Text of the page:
Sony Corp. plans to go into deeper detail at E3 about its forthcoming PlayStation 4, which was teased in an announcement earlier this year as a "supercharged PC" but met with mixed reactions.
"There's a lot of anxiety about the console transition," said Stephen Totilo, editor of the gaming blog Kotaku.com. "These transitions can flip a company's fortunes. Sony was up for two generations, and then they came in third place this last time. It's also difficult for the third-party publishers, who have to figure out where to allocate their resources."
What the next generation of gaming will be is a question the entire video game industry must confront at this week's Electronic Entertainment Expo, the much-hyped Los Angeles trade show where about 46,000 attendees are expected to play, poke and prod new video games and gizmos from more than 200 exhibitors.
Possible answers have included better graphics, cloud computing, increased social networking capabilities, smarter artificial intelligence, more computing power and new entertainment options. While the actual answer is likely a combination of all the above, it doesn't seem like next-gen console creators have been able to effectively communicate that idea.
The move from standard- to high-definition graphics, as well as the introduction of a simple-to-use doodad called the Wiimote, made the last transition between console generations easy to see — and feel. But it's been a tougher proposition this time for companies attempting to sell difficult-to-describe consoles to consumers more interested in mobile devices.
Nintendo already kicked off the next generation with a thud last November with the launch of the Wii U, the successor to the popular Wii system featuring an innovative tablet-like controller yet graphics on par with Microsoft's Xbox 360 and Sony's PlayStation 3. Nintendo said it sold just 3.45 million units by the end of March, well below the company's expectations.
The gaming industry is expected to focus more on games at its annual gathering this week at the Los Angeles Convention Center since the next-gen consoles have already been revealed. The technology and creativity on display on the E3 show floor could potentially shape what's to come in gaming over the next decade.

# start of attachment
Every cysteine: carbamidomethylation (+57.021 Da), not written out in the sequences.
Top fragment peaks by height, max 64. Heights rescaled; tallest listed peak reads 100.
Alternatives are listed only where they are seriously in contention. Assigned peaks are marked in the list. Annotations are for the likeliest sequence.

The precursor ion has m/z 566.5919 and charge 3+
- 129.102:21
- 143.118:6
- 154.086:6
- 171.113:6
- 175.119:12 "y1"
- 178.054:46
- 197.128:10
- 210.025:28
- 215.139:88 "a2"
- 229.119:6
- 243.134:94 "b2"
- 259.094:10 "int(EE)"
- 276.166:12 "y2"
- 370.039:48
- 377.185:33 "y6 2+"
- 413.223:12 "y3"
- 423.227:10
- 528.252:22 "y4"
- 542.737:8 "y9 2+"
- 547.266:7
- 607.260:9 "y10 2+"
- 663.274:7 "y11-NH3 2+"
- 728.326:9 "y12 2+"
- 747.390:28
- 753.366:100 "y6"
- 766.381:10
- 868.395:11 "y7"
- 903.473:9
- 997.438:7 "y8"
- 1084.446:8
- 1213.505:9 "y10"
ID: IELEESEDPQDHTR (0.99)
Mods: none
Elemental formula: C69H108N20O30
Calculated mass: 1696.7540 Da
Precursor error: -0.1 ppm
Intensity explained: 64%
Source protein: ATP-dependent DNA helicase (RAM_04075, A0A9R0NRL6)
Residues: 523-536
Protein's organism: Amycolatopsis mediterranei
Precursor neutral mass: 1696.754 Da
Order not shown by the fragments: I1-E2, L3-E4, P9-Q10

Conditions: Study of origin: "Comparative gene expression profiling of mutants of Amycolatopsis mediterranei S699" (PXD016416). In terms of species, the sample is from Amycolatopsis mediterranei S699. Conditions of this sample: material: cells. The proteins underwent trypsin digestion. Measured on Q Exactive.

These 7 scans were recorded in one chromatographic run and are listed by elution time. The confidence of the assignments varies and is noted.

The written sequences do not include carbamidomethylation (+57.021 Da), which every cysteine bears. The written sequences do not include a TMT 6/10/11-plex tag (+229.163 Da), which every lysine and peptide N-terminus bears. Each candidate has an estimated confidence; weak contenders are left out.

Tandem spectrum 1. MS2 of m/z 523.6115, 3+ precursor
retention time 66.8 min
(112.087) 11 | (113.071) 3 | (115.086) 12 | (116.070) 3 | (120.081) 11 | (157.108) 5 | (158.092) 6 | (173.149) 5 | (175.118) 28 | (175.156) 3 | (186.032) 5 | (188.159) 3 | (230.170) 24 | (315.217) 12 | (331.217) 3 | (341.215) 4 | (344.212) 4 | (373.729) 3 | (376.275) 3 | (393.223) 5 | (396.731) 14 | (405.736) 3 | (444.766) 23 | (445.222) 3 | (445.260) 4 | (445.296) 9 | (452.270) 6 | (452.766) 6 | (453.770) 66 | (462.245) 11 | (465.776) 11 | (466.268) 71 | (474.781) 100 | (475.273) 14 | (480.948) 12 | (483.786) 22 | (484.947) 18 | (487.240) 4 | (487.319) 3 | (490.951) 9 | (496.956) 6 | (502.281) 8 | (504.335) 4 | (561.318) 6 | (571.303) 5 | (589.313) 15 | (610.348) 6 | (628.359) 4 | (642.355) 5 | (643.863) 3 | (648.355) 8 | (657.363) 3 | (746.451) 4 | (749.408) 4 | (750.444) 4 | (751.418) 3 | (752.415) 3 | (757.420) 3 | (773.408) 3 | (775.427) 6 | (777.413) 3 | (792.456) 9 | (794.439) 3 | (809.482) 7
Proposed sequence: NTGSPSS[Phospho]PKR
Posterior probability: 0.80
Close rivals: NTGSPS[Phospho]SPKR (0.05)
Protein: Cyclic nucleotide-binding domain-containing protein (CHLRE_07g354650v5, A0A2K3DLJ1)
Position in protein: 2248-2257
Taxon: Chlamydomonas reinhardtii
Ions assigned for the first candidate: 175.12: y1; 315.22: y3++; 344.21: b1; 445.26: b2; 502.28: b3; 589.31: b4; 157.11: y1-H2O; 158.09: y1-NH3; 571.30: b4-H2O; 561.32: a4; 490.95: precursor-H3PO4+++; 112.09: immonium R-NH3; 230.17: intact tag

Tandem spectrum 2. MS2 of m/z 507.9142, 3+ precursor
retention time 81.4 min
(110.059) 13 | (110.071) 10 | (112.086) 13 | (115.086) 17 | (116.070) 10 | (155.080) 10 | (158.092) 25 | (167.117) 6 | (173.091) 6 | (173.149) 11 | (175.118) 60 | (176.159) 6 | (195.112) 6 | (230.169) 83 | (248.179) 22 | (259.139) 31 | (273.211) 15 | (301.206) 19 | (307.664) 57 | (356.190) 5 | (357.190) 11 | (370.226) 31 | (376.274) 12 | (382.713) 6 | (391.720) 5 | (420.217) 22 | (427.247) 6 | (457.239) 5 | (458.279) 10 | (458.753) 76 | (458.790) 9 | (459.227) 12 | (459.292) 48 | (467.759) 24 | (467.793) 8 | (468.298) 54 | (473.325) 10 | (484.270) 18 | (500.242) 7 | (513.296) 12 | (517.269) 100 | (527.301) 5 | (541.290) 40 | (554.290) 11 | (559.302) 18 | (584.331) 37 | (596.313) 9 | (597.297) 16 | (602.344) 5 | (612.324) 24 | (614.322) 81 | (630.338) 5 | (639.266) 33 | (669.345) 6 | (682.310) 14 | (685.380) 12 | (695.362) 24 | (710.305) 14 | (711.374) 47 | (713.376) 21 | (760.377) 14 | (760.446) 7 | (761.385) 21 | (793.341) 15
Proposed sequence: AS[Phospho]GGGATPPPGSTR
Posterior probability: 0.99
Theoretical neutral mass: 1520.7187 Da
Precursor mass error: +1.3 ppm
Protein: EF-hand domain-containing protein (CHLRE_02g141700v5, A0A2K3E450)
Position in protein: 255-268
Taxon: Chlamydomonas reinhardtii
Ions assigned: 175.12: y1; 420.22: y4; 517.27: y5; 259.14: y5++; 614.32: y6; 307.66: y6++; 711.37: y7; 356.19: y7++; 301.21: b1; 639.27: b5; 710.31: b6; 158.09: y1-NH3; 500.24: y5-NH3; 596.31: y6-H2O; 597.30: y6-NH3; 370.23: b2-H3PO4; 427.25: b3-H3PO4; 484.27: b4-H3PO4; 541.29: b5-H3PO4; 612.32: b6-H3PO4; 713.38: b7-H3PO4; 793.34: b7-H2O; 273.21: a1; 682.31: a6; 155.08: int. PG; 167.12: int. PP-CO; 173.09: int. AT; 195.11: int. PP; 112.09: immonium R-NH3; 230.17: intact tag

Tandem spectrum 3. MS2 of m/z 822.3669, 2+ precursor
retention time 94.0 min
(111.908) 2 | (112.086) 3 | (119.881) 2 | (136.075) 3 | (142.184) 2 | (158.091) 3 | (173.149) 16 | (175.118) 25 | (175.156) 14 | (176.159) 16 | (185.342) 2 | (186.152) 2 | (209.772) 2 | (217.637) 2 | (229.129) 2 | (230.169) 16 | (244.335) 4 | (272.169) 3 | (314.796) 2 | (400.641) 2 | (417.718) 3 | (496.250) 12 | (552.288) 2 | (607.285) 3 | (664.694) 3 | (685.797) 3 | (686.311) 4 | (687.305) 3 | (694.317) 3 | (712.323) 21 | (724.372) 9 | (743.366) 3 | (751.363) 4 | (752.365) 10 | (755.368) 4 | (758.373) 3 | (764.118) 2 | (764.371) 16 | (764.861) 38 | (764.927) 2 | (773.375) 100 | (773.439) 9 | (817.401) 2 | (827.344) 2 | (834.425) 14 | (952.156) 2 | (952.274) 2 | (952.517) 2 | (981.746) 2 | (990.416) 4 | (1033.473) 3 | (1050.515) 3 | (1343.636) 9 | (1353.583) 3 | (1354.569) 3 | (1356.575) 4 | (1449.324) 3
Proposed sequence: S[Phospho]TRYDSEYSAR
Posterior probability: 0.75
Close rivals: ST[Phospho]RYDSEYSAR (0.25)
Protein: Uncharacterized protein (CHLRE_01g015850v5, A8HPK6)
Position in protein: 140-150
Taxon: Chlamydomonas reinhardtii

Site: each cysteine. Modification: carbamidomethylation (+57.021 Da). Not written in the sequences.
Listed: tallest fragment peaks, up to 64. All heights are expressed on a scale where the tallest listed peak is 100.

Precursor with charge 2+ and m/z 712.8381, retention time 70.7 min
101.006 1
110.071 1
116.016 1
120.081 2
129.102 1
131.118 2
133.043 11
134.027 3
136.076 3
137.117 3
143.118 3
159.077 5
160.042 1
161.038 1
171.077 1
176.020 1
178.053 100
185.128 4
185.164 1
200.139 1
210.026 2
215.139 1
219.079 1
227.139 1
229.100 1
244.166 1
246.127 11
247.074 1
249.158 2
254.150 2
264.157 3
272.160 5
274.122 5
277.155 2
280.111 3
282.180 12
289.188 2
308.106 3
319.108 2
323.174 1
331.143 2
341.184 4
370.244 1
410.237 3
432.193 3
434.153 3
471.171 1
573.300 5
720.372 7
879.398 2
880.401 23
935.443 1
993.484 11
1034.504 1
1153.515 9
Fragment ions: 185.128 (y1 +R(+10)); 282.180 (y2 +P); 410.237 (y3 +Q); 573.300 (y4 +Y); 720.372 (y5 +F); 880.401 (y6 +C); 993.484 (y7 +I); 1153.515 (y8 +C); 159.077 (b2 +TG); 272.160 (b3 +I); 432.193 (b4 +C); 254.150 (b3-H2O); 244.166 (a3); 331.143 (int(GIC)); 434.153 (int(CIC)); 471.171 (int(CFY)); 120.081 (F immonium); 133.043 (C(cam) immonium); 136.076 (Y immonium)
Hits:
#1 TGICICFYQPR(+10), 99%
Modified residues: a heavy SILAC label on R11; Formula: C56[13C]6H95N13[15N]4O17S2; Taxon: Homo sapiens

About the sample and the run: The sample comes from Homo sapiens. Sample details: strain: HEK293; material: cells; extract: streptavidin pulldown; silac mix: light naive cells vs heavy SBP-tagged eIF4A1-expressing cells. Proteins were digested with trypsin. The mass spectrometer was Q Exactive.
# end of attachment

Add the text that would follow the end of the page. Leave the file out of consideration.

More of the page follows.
Among the titles that will be pushed at E3 are first-person shooter "Call of Duty: Ghosts"; stealth series reboot "Thief"; a motion-controlled rendition of a Disney classic, "Fantasia: Music Evolved"; Caped Crusader prequel "Batman: Arkham Origins"; shadowy action-adventure "Watch Dogs"; and new sci-fi game "Destiny." from the creators of "Halo."
With the world's attention on E3, the event could also serve as the ultimate opportunity for Sony to address head on the concerns over connectivity and privacy issues with their new systems. Other questions that remain unanswered include just how much the PS4 will cost and exactly how the new system will embrace previously played or used games.
There will likely be less games promoted at E3 than in previous years, a sign of the times as developers continue to focus on launching sure-fire franchises like "Call of Duty," ''Halo" and "Assassin's Creed," which are capable of attracting consumers not only willing to buy new installments but also downloadable content and associated merchandise.
"The development costs and risks associated with getting into developing games for the PS4 and the next Xbox is steep," said Tony Bartel, president of GameStop. "It is more movie-like in terms of making products for these systems. The barriers are high, but what it's leading to is phenomenal game-making, a concentration of talent that makes great games."